When Dean of the Faculty Jeremy R. Knowles announced the appointment of the new deans of undergraduate education, he said they would be responsible for addressing the issue of section size.
Although section sizes have been "a longstanding concern of our deans," according to Professor of Chinese History Peter K. Bol, a member of the Faculty Council, there are indications that the issue has recently been coming into greater focus.
Knowles indicated in his recent budget letter that he wanted to try to decrease section size and that topic is a frequent item on the agenda for meetings of the Committee on Undergraduate Education (CUE).
Sections are designed to be small-group discussions in which students can express their opinions and create a dialogue with fellow students and the teaching fellow (TF). All too often, however, section sizes creep above 17, 18, even 20 students.
"Sections with numbers in the twenties are just absurd," says CUE member Noah R. Freeman '98. "A table with a dozen students around it and six people sitting outside is just not what sections are meant to be."
The most common section size is around 20 students, Knowles says, adding that he thought that was too large. "That number is quite high if, in 55 minutes, one would like to help with problems and involve everyone in a truly participatory discussion," he said.
Although many agree that sections should be smaller, reducing their size requires a substantial financial commitment.
"If we are to reduce the size of teaching sections we shall have to increase the instructional budget, with a consequential reduction somewhere else," Knowles wrote in his budget letter.
Other members of the faculty also say that while reducing section size is an excellent idea, the problem is where to find the money.
Jeffrey Wolcowitz, assistant dean for undergraduate education, emphasizes that there would be a cost to smaller sections.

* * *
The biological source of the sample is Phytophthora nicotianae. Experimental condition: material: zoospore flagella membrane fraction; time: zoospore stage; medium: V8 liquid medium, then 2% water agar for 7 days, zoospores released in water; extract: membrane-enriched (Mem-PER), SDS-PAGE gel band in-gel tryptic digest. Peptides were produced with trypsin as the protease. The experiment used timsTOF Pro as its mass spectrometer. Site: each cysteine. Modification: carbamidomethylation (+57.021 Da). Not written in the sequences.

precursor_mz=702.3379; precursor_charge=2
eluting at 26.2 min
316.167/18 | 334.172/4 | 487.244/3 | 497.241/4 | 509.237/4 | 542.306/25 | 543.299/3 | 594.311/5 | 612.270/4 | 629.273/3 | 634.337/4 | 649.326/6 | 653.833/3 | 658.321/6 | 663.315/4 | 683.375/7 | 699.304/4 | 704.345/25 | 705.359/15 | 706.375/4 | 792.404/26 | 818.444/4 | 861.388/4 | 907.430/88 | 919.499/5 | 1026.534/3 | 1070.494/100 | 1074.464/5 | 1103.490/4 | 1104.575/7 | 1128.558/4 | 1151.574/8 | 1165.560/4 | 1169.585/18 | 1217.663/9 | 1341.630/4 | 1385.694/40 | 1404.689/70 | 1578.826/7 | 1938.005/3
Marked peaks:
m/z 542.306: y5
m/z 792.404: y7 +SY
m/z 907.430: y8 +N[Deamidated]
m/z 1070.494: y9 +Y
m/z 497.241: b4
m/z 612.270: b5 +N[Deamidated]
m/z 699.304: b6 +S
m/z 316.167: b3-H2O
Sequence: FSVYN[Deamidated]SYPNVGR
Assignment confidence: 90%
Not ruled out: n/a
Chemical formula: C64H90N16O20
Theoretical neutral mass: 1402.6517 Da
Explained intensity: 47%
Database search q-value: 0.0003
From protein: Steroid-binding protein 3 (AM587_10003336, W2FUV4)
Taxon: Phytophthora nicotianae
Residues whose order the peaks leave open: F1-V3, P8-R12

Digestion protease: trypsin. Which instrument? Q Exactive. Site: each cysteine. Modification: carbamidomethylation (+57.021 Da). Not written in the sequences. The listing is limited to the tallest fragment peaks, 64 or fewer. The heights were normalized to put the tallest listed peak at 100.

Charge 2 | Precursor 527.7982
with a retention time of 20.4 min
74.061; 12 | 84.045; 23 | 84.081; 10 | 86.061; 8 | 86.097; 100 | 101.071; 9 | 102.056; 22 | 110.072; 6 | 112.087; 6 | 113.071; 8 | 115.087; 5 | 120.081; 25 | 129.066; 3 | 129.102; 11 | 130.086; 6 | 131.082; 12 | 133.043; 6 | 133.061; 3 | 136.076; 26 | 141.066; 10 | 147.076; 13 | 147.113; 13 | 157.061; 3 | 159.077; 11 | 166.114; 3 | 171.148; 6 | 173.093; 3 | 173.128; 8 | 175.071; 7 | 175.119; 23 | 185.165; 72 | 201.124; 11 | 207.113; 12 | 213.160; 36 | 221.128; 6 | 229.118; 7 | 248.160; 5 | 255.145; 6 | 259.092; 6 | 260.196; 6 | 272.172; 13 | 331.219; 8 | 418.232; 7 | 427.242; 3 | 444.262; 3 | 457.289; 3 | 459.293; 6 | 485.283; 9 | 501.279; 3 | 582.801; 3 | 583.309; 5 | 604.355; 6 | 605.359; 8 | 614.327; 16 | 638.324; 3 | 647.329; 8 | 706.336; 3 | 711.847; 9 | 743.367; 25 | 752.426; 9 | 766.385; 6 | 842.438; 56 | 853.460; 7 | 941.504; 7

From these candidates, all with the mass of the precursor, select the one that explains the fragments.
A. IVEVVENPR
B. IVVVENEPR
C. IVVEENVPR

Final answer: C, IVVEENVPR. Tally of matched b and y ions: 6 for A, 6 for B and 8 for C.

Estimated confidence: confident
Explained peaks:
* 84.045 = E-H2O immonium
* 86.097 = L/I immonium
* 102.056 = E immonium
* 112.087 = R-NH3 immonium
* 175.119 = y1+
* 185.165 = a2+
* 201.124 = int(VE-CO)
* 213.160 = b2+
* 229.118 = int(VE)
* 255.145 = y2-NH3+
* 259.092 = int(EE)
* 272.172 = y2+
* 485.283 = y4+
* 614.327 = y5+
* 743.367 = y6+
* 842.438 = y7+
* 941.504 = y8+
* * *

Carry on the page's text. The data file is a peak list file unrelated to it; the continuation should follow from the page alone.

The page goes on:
"It would either be a cut from existing things or a decision not to do other meritorious things," Wolcowitz says.
Despite the high costs, however, many members of the faculty believe that reducing section size is crucial to maintaining the quality of undergraduate education.
"When you get a group above 12 or 15, it ceases to be a seminar and becomes a lecture," says Arnold Professor of Science William H. Bossert '59, the master of Lowell House and a member of the Faculty Council.
He says the workload of the TF should also be a concern in large sections. "In the humanities I've been hearing of sections with 22 to 25 people," says Bossert. "I think that's outrageous."
Elka B. Klein, a graduate student who has worked as a TF for several courses, says that a large section can be difficult for the instructor.
"Last spring I had sections coming close to 20," Klein says. "It means you have less time to spend grading each individual work. It means you don't have as much time for the students."
Klein says the smallest class she has taught had 13 students. "That was a dream to teach," she says.
Although many desire smaller sections, discussion of the issue is just beginning.
"We are beginning--just beginning--to examine how it might be possible to reduce section size," Knowles says. "Eighteen would be better than 20. Sixteen would be better than 18. And so on."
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